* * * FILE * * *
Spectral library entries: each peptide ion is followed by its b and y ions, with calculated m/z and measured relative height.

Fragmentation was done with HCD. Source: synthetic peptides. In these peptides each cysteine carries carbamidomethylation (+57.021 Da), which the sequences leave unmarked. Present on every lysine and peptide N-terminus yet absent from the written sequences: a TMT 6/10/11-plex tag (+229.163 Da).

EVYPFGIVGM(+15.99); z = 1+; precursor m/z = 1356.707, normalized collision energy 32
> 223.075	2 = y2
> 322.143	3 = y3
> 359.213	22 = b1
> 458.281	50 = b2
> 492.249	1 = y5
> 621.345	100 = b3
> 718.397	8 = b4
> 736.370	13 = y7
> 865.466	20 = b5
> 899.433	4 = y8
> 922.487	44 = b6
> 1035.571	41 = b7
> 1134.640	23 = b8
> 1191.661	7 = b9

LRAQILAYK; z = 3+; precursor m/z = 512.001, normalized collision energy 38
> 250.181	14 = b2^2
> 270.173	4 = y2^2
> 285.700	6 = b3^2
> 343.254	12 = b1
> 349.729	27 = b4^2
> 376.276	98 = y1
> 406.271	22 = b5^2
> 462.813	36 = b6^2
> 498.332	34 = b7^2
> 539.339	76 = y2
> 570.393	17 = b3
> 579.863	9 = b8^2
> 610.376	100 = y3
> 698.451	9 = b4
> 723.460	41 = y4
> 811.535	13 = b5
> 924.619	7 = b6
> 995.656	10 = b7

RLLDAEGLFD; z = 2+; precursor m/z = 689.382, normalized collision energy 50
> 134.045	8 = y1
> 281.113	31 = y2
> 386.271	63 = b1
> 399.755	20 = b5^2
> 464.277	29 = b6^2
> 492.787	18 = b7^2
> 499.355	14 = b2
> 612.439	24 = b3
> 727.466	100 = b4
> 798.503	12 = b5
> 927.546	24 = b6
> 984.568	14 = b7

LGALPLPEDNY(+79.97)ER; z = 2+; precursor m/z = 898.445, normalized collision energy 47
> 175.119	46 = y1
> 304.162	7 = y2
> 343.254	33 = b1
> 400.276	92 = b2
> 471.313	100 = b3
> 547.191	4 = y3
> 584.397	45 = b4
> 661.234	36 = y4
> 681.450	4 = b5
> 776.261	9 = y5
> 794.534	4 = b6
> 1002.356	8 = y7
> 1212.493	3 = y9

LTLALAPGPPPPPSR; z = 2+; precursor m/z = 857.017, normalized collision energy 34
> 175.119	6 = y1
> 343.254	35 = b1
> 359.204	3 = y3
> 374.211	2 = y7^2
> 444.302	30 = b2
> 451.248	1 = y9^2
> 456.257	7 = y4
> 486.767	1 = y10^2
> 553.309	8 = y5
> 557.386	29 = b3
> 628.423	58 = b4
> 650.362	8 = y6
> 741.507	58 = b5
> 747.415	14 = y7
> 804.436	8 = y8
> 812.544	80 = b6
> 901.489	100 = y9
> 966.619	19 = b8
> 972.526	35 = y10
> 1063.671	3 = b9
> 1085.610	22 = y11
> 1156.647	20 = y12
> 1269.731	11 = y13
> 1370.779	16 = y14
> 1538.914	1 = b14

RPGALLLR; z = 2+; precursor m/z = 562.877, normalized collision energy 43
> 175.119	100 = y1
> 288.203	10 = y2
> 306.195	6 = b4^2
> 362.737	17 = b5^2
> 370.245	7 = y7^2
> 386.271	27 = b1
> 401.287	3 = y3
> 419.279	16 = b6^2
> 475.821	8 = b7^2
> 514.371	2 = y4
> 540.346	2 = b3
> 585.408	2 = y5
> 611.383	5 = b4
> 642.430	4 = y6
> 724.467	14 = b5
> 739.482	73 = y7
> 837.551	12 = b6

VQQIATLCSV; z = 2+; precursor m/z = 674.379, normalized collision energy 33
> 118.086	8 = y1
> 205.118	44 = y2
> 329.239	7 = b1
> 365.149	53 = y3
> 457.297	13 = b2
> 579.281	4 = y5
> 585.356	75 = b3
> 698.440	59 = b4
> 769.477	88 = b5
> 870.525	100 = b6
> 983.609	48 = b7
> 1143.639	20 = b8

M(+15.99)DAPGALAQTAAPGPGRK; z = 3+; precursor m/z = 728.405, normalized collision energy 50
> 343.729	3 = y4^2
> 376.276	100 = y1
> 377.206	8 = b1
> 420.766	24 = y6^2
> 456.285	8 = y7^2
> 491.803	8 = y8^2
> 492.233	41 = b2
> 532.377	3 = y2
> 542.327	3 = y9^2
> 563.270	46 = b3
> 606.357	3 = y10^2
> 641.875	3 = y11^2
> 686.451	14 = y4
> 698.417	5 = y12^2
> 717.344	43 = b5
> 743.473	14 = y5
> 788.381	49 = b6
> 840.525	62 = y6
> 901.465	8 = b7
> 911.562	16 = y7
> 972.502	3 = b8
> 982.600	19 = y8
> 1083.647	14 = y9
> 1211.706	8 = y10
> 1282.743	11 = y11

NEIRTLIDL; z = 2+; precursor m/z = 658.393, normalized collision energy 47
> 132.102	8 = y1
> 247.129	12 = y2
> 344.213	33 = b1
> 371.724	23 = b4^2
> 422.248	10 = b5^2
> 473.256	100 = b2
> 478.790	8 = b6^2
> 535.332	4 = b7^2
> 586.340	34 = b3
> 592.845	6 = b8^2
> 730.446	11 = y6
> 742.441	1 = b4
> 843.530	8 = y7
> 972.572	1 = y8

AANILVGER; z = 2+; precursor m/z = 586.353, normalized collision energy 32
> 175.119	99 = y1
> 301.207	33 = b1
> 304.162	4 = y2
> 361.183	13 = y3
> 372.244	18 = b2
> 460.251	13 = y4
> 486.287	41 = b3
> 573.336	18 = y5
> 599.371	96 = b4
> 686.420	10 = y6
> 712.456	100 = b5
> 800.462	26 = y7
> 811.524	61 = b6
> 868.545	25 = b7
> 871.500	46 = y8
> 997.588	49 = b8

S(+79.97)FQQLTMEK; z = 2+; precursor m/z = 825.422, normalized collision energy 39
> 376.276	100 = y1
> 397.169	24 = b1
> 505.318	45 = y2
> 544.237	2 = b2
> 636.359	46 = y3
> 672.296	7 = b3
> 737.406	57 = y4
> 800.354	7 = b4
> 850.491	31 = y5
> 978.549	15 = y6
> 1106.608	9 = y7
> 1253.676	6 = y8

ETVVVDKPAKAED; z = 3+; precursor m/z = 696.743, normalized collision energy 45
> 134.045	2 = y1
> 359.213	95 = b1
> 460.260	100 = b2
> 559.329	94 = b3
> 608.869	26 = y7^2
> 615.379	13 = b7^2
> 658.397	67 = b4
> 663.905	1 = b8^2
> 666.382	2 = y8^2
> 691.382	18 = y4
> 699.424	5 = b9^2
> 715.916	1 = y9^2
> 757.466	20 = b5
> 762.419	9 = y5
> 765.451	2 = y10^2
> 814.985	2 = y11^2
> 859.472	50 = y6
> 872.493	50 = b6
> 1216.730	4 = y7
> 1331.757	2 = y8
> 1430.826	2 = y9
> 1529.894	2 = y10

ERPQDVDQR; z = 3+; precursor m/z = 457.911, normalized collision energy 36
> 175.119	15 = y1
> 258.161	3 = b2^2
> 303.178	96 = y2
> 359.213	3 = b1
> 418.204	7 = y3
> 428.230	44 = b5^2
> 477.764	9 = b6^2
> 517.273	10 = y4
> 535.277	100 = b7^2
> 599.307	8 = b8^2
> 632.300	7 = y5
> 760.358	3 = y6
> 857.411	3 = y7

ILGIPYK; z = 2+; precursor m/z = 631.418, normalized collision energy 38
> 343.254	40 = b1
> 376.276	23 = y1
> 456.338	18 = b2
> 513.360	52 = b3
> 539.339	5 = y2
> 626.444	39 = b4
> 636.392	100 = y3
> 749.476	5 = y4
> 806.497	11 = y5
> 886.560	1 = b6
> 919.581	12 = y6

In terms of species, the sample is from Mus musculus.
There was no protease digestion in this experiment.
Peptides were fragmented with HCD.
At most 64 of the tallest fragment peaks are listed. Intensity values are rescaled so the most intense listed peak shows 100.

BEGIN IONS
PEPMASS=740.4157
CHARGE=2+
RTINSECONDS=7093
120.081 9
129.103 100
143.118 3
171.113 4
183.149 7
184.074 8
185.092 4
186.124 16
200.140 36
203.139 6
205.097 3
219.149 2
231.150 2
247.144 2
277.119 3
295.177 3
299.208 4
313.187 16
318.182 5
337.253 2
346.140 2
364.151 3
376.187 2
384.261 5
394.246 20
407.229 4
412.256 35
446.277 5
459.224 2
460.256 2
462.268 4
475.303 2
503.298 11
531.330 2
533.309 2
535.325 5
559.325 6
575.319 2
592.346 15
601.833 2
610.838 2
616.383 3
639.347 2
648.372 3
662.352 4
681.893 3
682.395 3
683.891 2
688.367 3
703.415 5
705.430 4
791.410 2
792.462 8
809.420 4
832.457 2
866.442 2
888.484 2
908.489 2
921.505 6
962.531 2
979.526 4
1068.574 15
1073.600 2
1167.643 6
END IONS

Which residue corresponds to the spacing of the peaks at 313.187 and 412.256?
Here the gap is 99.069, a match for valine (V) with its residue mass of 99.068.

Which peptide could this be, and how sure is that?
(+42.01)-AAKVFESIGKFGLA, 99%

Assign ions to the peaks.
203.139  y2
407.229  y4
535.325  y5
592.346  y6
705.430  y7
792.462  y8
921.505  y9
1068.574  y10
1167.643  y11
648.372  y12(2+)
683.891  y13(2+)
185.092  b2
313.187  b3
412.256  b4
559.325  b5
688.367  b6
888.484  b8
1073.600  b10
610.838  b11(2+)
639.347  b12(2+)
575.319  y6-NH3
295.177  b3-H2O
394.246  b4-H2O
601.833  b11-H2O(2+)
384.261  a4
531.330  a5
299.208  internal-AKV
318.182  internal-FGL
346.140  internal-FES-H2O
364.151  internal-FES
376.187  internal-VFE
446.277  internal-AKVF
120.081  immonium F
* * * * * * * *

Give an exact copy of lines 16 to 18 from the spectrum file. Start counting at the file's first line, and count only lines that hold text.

> 1134.640	23 = b8
> 1191.661	7 = b9

LRAQILAYK; z = 3+; precursor m/z = 512.001, normalized collision energy 38